A new report has suggested the world will need to install solar PV at an average rate of 53GW a year from 2013-2020 as it transforms its energy mix to prevent dangerous climate change.
As reported here, global investment bank Citigroup has become the latest authoritative source to warn of the high cost – economic and environmental – of inaction on climate change action, and to tally the economic benefits of shifting to low-carbon energy, transport and industrial systems.
Energy markets – as the single biggest emitter of greenhouse gases – are, of course, a big focus. And according to Citi’s ‘action’ scenario, we will need to add a lot of renewable energy to the global power mix if we are to avoid dangerous climate change – and a great deal of that will need to be solar PV.
“In comparison with our Citi ‘Inaction’ scenario, the carbon intensity of the electricity mix drops in our Citi ‘Action’ scenario from 0.54t (CO2
e)/MWh to 0.25t (CO2e)/MWh due to the shift in electricity mix (Figure 69),” the Citi report, published on Tuesday, says.
“In 2040 we estimate that 15.4GTCO2e per year is being saved between both our scenarios. Two-thirds of these savings relate to investments into solar PV and onshore wind while the remaining third is due to energy efficiency investments.”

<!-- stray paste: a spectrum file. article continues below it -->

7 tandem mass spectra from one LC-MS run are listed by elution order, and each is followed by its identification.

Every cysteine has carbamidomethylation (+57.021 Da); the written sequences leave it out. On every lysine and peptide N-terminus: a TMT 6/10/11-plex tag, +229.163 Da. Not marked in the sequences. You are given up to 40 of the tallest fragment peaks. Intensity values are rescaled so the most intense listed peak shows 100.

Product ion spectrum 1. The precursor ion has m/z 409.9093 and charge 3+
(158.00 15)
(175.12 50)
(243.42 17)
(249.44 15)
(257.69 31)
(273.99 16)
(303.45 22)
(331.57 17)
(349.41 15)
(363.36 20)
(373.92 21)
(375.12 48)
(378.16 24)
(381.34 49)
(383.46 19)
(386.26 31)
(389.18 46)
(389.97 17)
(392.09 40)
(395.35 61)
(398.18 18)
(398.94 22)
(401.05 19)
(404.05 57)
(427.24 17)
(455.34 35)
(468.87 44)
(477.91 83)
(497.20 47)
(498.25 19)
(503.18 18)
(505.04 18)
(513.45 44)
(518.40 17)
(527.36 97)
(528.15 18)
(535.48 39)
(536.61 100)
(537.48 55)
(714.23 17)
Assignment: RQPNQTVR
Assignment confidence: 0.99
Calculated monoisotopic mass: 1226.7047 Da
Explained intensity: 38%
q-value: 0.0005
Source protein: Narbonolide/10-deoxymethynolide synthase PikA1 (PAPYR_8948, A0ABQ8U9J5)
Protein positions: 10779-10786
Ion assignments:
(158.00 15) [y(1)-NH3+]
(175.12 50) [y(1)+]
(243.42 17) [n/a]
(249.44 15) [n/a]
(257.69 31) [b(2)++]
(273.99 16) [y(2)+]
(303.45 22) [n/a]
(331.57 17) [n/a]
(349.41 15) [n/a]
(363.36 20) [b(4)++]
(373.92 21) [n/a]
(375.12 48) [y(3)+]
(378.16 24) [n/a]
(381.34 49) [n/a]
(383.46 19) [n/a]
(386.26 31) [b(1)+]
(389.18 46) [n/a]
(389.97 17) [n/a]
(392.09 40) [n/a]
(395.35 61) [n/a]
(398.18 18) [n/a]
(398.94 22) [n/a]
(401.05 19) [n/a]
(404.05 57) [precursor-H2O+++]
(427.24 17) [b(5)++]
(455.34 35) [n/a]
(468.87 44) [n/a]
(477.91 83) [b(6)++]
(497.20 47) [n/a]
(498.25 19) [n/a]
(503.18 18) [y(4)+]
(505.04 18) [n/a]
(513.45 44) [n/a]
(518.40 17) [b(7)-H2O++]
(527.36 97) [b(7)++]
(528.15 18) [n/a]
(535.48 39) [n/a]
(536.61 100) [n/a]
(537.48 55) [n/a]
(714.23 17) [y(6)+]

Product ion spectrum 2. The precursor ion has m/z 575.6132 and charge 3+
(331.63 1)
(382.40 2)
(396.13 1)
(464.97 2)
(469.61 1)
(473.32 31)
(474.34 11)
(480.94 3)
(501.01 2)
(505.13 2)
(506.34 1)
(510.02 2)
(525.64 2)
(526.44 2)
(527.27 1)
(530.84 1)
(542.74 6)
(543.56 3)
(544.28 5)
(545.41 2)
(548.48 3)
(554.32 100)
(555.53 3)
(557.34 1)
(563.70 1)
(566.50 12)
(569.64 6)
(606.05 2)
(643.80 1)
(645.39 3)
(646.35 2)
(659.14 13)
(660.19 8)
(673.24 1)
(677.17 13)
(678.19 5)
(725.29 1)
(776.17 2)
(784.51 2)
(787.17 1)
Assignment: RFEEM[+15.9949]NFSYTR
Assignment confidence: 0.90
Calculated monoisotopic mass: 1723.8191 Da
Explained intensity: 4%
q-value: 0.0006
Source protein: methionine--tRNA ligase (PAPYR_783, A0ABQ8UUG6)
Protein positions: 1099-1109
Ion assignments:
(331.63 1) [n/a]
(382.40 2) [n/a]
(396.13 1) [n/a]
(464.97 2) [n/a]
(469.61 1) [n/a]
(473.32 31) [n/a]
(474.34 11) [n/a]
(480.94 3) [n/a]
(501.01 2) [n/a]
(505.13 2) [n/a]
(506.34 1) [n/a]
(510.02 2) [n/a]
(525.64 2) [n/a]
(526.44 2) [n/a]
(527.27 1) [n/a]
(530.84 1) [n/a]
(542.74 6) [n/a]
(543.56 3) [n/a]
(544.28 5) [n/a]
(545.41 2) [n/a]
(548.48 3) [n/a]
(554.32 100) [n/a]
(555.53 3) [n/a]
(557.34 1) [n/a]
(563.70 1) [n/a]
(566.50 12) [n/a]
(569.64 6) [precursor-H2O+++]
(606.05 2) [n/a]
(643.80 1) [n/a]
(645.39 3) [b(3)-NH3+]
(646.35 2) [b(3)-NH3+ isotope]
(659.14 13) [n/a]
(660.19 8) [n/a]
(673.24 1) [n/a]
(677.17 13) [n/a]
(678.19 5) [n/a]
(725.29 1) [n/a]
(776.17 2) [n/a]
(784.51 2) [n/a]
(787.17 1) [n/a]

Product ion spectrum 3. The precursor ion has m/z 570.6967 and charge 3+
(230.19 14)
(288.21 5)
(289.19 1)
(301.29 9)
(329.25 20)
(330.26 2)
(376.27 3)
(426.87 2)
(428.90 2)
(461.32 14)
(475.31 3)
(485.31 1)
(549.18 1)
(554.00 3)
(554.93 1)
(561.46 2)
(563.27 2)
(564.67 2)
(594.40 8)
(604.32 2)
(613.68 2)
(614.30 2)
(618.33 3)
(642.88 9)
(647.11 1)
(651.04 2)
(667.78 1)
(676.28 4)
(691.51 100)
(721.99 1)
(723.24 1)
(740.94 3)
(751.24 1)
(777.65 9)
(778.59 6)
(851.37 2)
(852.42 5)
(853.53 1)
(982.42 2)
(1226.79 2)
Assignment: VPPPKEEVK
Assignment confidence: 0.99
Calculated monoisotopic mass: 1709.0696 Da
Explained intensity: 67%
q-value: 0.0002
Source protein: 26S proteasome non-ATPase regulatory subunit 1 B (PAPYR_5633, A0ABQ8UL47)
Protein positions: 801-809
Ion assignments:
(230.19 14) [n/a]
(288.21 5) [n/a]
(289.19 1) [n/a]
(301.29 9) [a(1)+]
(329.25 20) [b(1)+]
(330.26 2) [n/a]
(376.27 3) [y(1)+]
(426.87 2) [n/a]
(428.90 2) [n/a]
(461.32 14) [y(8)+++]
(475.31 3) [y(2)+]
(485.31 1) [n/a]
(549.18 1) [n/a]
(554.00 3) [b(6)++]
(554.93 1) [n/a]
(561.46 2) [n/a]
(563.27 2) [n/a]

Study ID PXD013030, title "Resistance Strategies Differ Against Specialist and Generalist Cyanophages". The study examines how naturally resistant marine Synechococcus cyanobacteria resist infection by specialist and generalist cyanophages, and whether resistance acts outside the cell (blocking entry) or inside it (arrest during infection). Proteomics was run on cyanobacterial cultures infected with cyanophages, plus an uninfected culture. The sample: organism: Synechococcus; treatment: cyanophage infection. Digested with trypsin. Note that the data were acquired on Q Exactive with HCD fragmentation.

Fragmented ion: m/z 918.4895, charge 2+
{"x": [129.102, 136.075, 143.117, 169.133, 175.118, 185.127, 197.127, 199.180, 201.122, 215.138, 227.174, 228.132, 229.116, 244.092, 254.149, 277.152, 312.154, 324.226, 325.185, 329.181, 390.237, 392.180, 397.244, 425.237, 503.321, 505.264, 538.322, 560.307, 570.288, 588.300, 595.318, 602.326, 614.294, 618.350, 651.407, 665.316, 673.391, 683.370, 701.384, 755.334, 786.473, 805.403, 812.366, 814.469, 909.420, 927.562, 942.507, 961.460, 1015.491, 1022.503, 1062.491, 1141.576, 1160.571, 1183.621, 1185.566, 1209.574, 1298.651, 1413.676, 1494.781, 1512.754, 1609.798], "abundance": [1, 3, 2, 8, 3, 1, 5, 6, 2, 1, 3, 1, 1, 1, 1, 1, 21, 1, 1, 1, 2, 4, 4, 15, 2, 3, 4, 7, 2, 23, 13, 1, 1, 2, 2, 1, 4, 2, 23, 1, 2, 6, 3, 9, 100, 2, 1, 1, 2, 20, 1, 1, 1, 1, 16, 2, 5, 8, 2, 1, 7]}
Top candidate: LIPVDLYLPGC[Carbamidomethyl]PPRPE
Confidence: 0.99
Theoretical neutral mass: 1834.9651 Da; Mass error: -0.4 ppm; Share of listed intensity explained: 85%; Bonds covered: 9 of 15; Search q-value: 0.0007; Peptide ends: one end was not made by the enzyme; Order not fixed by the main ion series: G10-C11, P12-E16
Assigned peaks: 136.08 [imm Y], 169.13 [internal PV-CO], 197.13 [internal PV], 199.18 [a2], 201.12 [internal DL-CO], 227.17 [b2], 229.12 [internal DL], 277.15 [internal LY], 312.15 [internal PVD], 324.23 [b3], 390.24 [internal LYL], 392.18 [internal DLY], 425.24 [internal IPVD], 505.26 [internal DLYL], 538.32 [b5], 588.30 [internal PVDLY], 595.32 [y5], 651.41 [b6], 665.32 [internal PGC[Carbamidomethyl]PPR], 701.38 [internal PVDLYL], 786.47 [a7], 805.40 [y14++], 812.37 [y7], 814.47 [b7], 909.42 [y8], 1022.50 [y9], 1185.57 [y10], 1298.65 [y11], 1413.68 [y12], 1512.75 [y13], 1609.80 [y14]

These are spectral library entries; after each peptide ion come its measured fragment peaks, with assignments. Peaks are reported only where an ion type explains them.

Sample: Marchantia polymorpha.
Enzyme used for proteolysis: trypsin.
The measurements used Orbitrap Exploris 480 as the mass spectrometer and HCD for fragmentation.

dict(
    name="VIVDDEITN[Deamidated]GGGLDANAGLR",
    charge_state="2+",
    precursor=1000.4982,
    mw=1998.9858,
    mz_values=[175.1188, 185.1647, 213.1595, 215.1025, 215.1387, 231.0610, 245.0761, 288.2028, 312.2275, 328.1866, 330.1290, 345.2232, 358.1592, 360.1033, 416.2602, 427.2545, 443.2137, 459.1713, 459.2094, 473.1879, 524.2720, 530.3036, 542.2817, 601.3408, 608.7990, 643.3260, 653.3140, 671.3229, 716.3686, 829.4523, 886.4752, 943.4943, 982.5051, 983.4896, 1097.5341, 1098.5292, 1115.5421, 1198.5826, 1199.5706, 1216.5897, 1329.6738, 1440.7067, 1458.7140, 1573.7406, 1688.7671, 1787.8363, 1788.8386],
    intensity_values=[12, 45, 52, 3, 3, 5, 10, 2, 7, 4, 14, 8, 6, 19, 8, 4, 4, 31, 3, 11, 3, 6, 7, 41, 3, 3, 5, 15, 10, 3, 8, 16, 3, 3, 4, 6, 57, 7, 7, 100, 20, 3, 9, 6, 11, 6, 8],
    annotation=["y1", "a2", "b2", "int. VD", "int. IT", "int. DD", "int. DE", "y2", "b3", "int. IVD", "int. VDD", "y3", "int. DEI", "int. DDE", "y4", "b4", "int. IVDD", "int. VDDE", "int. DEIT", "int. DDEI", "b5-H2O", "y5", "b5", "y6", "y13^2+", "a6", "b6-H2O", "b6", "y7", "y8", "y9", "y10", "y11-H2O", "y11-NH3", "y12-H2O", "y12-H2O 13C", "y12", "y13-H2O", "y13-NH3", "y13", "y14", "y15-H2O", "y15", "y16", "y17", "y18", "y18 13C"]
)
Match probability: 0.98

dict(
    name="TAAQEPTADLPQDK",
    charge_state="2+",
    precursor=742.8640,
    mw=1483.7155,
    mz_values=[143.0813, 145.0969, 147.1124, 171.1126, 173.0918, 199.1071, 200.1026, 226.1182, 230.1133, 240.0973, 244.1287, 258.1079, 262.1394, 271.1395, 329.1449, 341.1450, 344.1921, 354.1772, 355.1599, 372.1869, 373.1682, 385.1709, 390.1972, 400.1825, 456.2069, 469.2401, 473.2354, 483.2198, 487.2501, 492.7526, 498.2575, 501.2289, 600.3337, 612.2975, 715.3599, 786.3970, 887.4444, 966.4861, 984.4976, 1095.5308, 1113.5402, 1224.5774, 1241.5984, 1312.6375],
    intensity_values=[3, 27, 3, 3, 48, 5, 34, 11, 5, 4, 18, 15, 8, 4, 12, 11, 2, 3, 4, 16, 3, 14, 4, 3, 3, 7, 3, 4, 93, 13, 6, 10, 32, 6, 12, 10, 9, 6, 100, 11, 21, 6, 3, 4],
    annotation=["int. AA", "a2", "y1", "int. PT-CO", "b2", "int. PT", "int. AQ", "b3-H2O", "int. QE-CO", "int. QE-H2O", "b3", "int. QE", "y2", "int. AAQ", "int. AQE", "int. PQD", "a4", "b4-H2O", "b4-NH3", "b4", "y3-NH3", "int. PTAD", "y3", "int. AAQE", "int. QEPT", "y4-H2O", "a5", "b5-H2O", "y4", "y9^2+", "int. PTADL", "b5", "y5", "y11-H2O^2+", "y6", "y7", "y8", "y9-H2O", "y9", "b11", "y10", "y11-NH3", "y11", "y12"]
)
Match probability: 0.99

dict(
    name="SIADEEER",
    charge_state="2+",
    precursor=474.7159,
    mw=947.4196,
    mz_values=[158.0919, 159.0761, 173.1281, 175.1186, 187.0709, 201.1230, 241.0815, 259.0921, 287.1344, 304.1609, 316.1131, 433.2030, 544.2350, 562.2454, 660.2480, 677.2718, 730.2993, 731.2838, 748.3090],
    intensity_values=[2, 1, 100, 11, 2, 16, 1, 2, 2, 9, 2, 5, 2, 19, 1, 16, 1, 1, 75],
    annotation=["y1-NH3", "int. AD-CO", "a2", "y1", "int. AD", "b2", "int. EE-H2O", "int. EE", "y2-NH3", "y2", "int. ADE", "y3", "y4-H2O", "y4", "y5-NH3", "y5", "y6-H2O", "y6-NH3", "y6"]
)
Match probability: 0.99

Citi says that a key difference between its forecasts for renewables growth and those from the International Energy Agency (IEA) is the assumed penetration in the electricity mix. In the particular it says, in its Citi “Action” scenario, its forecasts for solar PV deviate significantly from the IEA’s.
“Our granular country by country solar PV forecasts show an average installation rate of 53GW per annum 2013-2020,” the report says. “This compares to 33-34GW installations by the IEA (lower bound New Policy scenario, upper bound 450 scenario).”
Citi says that with the rapid fall in the cost of electricity from renewables it expects solar PV to be competitive with conventional fossil fuels by
2030; “and hence there is theoretically no need for further incentives via a carbon price in the power market alone.”
This is what Citi calls Energy Darwinism – as you can see in the charts below. It means that solar PV is going to get cheaper and cheaper – and with battery technology, more reliable – and beat out traditional energy sources, with or without policy help (although the latter is important out to 2030 if we want to get on top of that thing called climate).